The EU has pledged one billion euros saying that money is meant to "avert a major humanitarian socioeconomic collapse." And a billion euros sounds like a lot. Is it even remotely enough?
I think [Afghanistan needs] more money than that. Remember, the NATO countries spent trillions of dollars over those 20 years. There was no end to what politicians were willing to give to the military political project.
I hope they will be able to give billions to keep the civilian population alive, even though the enemy took power and everything went in the direction that nobody expected. But the realities are these people are in power, and the same civilian population is now suffering beyond belief.
The World Bank has frozen its spending on health care [aid for Afghanistan]. The U.S. government has frozen Afghanistan's access to its own central bank reserves that are being held in American banks. The idea there is they don't want the Taliban accessing the money, which you can understand.
But the result is that health-care workers aren't getting paid. People are going hungry. How do you get out of that trap?
I came out of Afghanistan committed to listen to the women that I met on the ground and who say our children would die this winter unless something happened. So I wrote a letter to the secretary general of the UN and to the World Bank president urging that they set up United Nations trust funds.
Funds sitting with the UN agencies in Afghanistan — UNICEF, World Health Organization, United Nations Development Fund and UNHCR and others — the list of the employees are there. The money from the World Bank then goes from Washington [D.C.] where it is sitting, to these trust funds and straight to the teacher so that she or he will resume teaching children, including girls, doctors and nurses and so on, will be paid.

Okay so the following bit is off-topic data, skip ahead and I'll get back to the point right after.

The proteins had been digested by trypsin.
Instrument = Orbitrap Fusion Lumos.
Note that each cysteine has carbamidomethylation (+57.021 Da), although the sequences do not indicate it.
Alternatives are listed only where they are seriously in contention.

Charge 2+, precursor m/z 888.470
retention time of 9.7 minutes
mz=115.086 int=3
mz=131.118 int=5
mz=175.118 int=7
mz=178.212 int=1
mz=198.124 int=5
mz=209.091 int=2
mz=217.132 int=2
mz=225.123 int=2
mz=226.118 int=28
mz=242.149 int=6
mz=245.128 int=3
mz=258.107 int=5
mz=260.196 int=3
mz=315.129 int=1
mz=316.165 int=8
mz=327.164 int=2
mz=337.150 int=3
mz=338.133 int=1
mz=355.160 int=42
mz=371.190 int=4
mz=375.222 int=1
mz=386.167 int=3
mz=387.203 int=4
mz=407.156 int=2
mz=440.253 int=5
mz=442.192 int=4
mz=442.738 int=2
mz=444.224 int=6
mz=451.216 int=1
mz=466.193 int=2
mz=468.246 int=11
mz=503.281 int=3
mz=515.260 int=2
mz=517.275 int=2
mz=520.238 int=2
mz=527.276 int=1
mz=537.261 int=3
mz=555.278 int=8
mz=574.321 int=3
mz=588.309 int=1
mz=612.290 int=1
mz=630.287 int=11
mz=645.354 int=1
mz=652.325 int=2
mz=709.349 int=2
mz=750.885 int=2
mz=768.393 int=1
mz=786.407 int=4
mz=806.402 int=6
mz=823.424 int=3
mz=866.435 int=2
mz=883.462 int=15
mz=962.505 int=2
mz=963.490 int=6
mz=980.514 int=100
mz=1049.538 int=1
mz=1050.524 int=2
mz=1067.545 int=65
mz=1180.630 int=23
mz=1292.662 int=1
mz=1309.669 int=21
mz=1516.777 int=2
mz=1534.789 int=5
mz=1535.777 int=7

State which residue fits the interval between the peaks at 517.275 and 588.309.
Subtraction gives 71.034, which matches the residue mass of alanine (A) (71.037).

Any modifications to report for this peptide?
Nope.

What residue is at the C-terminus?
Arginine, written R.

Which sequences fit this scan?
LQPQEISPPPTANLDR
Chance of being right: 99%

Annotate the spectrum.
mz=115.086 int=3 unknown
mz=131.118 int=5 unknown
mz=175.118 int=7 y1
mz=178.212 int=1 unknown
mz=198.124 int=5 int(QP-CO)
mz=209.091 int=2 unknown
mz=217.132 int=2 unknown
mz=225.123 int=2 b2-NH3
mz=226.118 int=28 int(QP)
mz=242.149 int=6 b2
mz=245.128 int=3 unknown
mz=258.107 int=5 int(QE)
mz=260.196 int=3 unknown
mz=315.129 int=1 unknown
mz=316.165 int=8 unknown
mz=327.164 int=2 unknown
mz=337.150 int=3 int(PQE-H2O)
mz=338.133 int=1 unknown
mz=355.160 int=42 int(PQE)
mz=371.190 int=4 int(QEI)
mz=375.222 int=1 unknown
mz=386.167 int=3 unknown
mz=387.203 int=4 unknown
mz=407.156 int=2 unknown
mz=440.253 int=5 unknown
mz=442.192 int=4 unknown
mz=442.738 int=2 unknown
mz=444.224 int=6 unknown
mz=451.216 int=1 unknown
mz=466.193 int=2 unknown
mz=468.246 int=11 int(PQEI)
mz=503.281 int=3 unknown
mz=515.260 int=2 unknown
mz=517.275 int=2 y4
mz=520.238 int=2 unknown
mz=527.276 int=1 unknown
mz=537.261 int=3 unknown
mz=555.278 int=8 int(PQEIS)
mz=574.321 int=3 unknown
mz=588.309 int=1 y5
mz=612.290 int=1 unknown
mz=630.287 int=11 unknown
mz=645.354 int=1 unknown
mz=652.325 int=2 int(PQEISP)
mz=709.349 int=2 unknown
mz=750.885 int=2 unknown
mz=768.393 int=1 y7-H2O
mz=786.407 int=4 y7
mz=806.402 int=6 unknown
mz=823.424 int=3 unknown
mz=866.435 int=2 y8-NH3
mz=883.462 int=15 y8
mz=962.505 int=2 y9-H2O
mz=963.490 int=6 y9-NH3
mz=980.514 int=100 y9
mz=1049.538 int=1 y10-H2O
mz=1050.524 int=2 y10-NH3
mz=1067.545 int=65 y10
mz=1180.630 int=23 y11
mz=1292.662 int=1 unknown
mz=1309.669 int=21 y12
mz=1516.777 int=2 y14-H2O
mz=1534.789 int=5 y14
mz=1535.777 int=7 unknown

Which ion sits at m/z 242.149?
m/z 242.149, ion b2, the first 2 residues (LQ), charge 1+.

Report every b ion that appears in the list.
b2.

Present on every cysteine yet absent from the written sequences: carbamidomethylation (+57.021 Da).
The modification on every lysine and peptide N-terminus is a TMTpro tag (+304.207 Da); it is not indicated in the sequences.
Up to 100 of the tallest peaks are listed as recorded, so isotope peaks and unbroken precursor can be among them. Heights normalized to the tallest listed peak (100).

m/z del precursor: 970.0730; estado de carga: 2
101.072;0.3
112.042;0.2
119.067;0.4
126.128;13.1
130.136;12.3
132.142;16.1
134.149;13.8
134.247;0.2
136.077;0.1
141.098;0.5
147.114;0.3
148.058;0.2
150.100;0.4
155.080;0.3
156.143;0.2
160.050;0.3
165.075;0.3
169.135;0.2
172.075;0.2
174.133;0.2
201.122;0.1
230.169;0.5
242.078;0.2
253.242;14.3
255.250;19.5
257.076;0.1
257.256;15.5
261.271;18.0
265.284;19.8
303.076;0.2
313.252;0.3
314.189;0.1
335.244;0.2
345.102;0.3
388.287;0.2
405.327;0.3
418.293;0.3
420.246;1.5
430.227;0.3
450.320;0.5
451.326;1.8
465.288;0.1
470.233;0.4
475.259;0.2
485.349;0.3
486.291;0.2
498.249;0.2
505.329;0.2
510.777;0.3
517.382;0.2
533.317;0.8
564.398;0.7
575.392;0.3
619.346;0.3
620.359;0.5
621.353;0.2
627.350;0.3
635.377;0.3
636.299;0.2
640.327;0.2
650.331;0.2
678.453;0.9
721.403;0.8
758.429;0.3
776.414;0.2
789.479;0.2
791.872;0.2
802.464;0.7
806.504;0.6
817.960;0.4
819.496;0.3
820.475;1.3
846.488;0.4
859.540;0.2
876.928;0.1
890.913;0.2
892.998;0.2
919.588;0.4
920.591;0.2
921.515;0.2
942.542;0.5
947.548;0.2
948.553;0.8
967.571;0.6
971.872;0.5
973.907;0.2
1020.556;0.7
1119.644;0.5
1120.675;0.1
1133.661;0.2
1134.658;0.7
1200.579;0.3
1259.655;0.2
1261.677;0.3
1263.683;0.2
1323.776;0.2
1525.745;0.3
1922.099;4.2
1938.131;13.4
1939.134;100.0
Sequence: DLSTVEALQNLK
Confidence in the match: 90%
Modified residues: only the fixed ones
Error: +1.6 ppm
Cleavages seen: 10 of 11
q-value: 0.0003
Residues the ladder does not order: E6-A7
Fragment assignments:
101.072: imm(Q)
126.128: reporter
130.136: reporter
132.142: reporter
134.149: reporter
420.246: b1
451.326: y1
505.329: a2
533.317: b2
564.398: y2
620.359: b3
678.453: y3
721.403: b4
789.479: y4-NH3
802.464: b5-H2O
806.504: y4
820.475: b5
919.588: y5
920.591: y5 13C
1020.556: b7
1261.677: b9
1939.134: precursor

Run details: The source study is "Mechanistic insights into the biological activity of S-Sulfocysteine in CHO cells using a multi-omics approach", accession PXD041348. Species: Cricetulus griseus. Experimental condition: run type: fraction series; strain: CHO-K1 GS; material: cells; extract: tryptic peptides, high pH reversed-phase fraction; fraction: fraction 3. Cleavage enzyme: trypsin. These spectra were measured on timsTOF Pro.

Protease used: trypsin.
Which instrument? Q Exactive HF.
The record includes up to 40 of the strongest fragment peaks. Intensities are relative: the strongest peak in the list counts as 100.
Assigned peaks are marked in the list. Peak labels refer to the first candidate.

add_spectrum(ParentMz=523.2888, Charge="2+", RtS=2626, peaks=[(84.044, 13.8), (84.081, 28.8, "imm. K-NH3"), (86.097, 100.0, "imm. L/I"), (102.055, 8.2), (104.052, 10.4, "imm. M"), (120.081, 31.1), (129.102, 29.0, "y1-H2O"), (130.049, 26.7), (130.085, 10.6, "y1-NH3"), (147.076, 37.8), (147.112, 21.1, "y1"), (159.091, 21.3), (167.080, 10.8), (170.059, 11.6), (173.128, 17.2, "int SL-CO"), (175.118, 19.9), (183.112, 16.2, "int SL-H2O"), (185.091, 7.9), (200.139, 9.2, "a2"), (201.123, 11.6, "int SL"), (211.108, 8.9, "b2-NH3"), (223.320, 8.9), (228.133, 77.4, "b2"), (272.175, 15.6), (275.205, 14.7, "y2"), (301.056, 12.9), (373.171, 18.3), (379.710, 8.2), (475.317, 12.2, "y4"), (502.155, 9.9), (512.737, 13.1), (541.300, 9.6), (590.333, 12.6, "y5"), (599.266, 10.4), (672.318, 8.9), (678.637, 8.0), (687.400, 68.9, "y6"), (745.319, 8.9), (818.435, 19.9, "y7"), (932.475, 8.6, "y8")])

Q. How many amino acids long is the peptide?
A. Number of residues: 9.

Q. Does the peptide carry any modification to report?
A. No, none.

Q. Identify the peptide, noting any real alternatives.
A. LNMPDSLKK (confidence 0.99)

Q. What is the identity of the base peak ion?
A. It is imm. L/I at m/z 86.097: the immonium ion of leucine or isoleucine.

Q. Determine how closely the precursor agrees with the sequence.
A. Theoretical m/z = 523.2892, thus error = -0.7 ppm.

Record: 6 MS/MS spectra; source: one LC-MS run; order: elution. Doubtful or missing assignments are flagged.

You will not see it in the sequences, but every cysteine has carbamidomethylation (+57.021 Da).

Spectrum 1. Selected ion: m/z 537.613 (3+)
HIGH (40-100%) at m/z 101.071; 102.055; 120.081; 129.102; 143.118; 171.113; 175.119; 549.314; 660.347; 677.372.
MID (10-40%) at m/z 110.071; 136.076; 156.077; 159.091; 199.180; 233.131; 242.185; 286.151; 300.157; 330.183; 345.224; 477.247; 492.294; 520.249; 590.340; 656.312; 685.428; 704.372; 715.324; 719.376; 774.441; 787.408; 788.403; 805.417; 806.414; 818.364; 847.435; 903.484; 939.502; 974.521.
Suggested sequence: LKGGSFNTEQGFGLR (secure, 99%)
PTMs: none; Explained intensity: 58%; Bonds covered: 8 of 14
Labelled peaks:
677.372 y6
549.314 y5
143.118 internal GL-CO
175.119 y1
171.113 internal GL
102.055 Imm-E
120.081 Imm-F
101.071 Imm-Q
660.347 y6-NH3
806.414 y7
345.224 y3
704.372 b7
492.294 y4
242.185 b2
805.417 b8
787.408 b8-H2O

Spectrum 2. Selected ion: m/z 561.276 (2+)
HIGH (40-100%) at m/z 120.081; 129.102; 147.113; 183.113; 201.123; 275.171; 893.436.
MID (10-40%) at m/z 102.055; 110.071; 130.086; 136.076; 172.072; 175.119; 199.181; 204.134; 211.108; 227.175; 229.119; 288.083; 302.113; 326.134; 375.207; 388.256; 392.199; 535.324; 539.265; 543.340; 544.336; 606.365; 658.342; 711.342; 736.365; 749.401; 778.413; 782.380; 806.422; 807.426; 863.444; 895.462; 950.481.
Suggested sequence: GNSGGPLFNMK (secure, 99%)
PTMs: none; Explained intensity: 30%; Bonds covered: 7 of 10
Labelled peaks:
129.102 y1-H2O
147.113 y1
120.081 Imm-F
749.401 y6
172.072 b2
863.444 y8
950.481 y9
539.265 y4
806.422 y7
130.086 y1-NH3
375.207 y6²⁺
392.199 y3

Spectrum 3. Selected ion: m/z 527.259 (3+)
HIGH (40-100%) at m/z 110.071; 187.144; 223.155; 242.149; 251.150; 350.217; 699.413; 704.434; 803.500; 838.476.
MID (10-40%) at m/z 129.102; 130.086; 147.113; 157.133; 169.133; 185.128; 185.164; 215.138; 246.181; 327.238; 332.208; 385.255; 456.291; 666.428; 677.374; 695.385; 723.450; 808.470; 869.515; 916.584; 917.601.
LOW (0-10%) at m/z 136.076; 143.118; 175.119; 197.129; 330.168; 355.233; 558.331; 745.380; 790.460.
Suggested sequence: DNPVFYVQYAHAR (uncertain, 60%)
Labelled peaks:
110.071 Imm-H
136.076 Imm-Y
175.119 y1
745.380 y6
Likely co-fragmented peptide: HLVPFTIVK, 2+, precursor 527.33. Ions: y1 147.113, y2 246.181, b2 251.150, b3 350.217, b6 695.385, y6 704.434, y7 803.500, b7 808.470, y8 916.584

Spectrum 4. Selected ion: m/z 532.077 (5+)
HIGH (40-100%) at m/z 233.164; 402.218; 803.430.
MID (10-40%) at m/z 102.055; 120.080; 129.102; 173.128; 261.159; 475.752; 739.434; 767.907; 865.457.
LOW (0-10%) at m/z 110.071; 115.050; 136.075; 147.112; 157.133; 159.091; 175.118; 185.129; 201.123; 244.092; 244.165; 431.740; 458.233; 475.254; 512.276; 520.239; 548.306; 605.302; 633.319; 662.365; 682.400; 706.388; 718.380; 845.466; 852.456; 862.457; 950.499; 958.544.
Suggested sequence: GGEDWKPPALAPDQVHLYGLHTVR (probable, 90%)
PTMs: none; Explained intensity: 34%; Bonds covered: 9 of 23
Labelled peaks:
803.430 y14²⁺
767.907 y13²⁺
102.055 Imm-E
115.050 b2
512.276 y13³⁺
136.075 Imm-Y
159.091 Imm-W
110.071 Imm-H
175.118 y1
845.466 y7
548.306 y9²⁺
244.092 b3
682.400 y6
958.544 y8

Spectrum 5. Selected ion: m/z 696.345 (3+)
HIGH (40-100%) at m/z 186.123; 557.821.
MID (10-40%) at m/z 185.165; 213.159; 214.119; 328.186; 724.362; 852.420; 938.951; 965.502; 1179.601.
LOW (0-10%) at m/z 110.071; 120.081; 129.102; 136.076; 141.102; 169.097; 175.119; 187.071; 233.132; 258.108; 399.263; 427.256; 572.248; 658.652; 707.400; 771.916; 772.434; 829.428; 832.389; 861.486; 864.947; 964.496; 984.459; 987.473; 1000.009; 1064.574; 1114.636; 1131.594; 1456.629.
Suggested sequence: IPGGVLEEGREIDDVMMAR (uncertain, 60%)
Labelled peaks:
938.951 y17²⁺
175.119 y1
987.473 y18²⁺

Let's also remember, really, that Canada and Norway are sitting on the World Bank board and have the voice in Washington, so we can urge them to take the lead in lifting sanctions on financial transfers so aid work can resume, humanitarian work can resume.
For anyone trying to make life even a little bit better in Afghanistan, the key question is balancing getting help to people who need it without feeling like we're aiding and abetting the Taliban. How do you strike that balance?
In very many donor capitals, the politicians and the bureaucrats [are] sitting on the fence now and saying, "Oh, we have to wait because we must not do the mistake of in any way legitimizing the new leadership nor giving them any tools for what could become repression."
[The] answer back to that is if there is zero funding, if there is zero money, if there is zero financial transfers, if there is no employment, if we cannot buy anything, there will be a free fall with no end. And they will have the fingerprints all over that.
No money will go to Taliban. I'm pretty sure we can really guarantee that and we will be monitored and evaluated every corner from now on.
Written by Jason Vermes. Produced by Pedro Sanchez. This Q&A was edited for length and clarity.